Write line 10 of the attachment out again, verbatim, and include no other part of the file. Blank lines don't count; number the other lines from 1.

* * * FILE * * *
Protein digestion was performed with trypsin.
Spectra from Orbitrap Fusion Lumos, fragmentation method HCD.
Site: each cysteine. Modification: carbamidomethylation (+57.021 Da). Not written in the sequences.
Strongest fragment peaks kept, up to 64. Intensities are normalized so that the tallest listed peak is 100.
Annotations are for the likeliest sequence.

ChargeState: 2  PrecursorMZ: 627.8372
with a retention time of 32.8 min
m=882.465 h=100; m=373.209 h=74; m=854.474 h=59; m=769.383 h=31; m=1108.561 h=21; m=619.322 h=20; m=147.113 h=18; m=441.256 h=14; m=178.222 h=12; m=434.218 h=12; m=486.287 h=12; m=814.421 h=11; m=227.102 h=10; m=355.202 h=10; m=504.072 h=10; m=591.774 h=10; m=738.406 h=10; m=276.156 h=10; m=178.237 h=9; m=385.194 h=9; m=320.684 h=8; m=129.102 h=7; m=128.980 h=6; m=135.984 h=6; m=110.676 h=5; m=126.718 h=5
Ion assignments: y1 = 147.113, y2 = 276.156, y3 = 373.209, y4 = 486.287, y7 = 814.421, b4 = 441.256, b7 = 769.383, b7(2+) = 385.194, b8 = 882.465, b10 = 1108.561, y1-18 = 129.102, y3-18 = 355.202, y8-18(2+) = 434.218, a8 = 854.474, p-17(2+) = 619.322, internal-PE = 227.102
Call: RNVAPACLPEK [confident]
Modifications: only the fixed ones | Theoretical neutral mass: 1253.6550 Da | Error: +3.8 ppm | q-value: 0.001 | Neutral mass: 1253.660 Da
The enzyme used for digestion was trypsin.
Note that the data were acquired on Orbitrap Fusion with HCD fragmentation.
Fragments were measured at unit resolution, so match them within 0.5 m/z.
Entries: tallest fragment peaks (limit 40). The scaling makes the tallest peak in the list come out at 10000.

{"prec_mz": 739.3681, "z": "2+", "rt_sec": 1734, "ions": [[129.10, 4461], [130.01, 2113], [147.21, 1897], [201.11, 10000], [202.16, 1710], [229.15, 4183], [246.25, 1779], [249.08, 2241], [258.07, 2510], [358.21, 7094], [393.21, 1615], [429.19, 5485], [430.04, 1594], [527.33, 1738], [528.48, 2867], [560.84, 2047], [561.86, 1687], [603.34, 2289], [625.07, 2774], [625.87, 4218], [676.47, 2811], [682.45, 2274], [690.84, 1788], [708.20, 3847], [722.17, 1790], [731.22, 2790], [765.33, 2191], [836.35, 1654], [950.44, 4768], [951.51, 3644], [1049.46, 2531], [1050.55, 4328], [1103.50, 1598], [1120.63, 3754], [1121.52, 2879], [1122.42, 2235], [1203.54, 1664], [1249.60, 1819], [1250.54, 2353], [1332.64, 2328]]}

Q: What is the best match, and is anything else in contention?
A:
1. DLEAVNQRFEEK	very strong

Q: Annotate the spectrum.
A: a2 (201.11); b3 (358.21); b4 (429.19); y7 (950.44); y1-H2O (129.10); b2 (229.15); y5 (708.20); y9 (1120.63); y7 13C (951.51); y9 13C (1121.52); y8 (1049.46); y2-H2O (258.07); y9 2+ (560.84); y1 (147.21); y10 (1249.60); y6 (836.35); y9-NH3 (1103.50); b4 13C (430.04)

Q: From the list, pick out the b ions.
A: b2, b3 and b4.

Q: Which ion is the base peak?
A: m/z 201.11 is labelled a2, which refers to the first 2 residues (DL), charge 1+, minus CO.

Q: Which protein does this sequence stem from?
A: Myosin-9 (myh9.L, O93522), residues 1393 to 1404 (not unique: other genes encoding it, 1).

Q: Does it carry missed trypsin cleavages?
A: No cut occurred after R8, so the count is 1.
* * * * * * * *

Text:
Call: RNVAPACLPEK [confident]